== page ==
Another unique feature of the Tello Obelisk’s iconography is the geographic scope of its elements. The Chavín civilization’s interaction sphere included Peru’s three major ecological zones, the desert coast, the highlands and the humid tropical forests. Chavín is located at an important route from the Pacific Coast to the Amazon Basin. Via the Santa and Monsa Valleys it is possible to cross the Andes by crossing only one high pass. Chavín is located on this route and the Obelisk’s iconography reflects the natural world in the tropical lowlands, the coast and the highlands. Chavín’s unique interregional synthesis is also reflected in the monumental architecture. The Old Temple combined the U-shaped pyramid and the sunken circular court, diverse coastal traditions, with stone masonry unique to the highlands. The antecedent for relief carvings also has many coastal antecedents, in both stone and plaster. Chavín’s iconography and architecture is seen as an unprecedented unification of previously heterogeneous elements. This is particularly the case with the Obelisk.

The Obelisk features, in two representations, a zoomorphic figure dominated by cayman attributes. Caymans are found in the low tropical forests. The carvings convey a single composition in several narrative units. Lathrop referred to the figures as a primordial deity and the "overarching cosmological symbol in the culture of Nuclear America." The cayman is an important component in the "Tree of Life" figure in Middle American iconography, where it is usually depicted in a descending, or partition posture, as the base of the tree and with its tail replaced by vegetation. Campana believes the Tello Obelisk narrates a cosmological myth. Wheatley sees the Obelisk as a very complete and detailed model of the cosmos. While the speculations about the meaning of the iconography are intriguing, I think the meanings will always remain in the realm of the unproven. Nonetheless, I find it significant that the symbolism evokes meaning to those who view the iconography today.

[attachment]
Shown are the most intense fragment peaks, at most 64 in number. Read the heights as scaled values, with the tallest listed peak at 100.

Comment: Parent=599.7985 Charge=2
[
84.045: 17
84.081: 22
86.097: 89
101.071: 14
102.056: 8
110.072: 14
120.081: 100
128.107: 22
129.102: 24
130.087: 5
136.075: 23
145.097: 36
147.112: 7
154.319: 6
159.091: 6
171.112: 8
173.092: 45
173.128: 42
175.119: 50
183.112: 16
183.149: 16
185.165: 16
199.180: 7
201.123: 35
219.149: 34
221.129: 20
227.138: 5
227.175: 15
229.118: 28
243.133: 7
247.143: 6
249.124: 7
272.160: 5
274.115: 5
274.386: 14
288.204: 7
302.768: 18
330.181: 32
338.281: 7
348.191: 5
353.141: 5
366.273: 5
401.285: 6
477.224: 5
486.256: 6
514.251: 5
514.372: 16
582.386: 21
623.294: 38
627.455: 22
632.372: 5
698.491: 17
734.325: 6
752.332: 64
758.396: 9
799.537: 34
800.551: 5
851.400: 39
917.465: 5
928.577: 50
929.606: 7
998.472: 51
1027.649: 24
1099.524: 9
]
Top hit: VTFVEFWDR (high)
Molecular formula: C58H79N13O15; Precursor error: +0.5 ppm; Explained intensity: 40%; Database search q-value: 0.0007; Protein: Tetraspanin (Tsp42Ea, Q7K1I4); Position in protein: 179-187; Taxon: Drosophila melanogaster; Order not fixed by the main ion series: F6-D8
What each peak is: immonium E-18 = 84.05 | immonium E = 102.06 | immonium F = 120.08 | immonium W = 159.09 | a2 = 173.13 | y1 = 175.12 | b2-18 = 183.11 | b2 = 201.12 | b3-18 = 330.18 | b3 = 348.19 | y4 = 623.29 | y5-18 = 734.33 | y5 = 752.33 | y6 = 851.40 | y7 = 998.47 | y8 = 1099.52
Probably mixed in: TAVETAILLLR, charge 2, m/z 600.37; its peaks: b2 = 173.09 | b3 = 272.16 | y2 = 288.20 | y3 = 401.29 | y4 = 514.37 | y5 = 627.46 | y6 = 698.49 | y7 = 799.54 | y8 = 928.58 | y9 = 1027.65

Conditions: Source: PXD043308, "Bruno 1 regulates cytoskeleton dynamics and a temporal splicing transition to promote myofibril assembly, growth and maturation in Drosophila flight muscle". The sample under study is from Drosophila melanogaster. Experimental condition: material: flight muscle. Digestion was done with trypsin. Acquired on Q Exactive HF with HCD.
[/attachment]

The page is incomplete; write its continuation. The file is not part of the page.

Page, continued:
These cosmogonic interpretations arise in part from the diverse representations of life forms in the imagery, and in part from ethnographic analogy and contemporary myths. The two great cayman representations are nose upright and, in scale, are nearly the size of the Obelisk. A harpy eagle rises above the snout of one of them, giving the impression of a sky element at the top of the monolith. The water element is insinuated by the cayman and also by Spondylus and Strombus shells, elements from the Pacific Ocean. Cultivated plants of Amazon Basin origin are associated with the heads, mouths and noses of faces with pronounced canine teeth, possibly jaguar representations. The Obelisk features the largest mouth emblem of all Chavín mouth depictions, and has 15 exaggerated large mouths among the 50 mouths featured. The many faces, mouths, plants, animals, anthropomorphs, shells, snakes, and geometric forms fill the space on the monolith and cover the body of the cayman.

Stone itself can impart meaning to an object. Granite, as the hardest locally available stone, conveys a message of immutability. It also points to the probable desire of the monuments creators to hewn a long-lived object. The shape of the object, especially in relation to possible function, may also impart some meaning. If the slender monolith was used as a gnomon to tell diurnal and seasonal time the imagery may be related to the seasonal renewal of life or have meaning within the context of the passage of time. Within this context the very ancient life form of the cayman, and the very recently evolved life forms of domesticated plants combine to present a possible representation of the changes in life in relation to time, a concept more in keeping with a "Tree of Life" interpretation and an understanding of evolution and the interrelationships of all life forms. The obelisk also has the form of a sprouting plant shoot.